Got Dietary Restrictions? Now There’s an App for That!


I’m the dinner guest from hell — someone with more food allergies and dietary restrictions than many hostesses will encounter in a lifetime.  It’s nearly as hard to arrange a business luncheon or evening out — there are just so many places that I can’t risk eating.

Searching for a restaurant is nearly impossible for me — I feel like the most discriminated-against minority in world when I’m trying to find a restaurant in a new place.  Even if the restaurant publishes an online menu, the ingredients are seldom (almost never) published.  So I have to call (very inefficient), or pay them a visit and talk to someone who actually understands food allergies.  Even then, my chances of getting a meal that won’t require the use of an epi pen aren’t always good.

Finally, I see a glimmer of hope ahead, in a start-up company called Nommunity, part of the Tech Wildcatters class of 2012.  (I volunteer as a mentor at Tech Wildcatters, a local incubator for innovative companies.) My specific problem (food allergies) isn’t in the current version of a new mobile and web app — but may become part of the roadmap if the launch is as successful as I think it will be. 

Nommunity caters to the growing numbers of Americans like me who have special dietary needs or restrictions. Nommunity’s first offering is a national restaurant finder, now in closed beta as a mobile and web application. 

Users will be able to locate restaurants serving dishes that fit their dietary need or preference as well as read and share valuable content within the community. Currently, Nommunity serves vegetarians, vegans, and those who eat kosher, organic, or gluten-free.  Click here  for an invitation to participate in the beta, as well as early access to the product.

Co-founders JJ Koch and Stephen Liu were having a hard time finding food that would satisfy their dietary needs. “I’d use a search engine, and find restaurants that had one vegetarian dish, or claimed to offer gluten-free meals that weren’t. We realized that it wasn’t a technology problem, it was simply the lack of an easy way for members of specific communities to share meaningful data that counteracted misunderstanding and misinformation in the food industry,” Koch says.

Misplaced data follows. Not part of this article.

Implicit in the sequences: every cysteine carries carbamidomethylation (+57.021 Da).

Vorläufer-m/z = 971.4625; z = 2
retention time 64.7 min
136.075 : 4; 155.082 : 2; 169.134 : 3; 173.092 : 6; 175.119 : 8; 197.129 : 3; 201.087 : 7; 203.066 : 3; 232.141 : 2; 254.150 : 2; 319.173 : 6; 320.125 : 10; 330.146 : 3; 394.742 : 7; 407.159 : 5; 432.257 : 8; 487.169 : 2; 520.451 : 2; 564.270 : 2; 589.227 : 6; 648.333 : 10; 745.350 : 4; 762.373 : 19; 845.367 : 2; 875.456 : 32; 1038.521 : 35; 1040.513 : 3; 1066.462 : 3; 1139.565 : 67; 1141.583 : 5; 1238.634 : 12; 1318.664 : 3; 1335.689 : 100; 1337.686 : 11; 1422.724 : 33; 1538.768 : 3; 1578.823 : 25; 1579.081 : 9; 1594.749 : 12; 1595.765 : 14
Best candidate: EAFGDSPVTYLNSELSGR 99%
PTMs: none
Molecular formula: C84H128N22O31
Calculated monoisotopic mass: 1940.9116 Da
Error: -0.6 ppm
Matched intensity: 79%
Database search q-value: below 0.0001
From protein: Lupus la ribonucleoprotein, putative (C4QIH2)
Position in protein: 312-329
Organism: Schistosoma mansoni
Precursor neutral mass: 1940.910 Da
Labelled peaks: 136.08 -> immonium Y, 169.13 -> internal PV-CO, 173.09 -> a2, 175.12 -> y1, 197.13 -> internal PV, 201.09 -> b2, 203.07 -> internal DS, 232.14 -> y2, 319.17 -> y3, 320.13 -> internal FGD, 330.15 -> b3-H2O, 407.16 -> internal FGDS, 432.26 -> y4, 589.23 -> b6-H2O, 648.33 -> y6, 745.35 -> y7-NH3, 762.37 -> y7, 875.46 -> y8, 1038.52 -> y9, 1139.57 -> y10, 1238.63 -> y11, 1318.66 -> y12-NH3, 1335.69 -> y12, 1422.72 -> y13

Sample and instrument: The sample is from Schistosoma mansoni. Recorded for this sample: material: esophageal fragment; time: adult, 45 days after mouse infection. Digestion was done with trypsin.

A major difference between Nommunity and existing search results is that users help to create and maintain their own community, and can decide which restaurants are relevant to their food tribe. Search results are curated by community members, who can vote a restaurant out of the service if it fails to deliver on its promise to provide dishes that meet the needs of the community.

Food-lovers with dietary restrictions can now use the Nommunity app to get directions, make reservations, and order food online. The Nommunity database will grow as members suggest new restaurants and dishes. The site also includes blogs, recipes, and tips, and is now accepting guest posts related to each of the communities.

Nommunity (pronounced /nom-myoo-ni-tee/) takes its name from the catch phrase om nom nom (the sound of a satisfied eater), and the Latin commūnitās.

Membership in Nommunity’s food communities is free and open now during the limited beta trial. Sign up now at  http://www.nommunity.com or follow the company on Twitter, Facebook, or Pinterest.

About debmcalister

I'm a Dallas-based marketing consultant and writer, who specializes in helping start-up technology companies grow. I write (books, articles, and blogs) about marketing, technology, and social media. This blog is about all of those -- and the funny ways in which they interesect with everyday life. It's also the place where I publish general articles on topics that interest me -- including commentary about the acting and film communities, since I have both a son and grandson who are performers.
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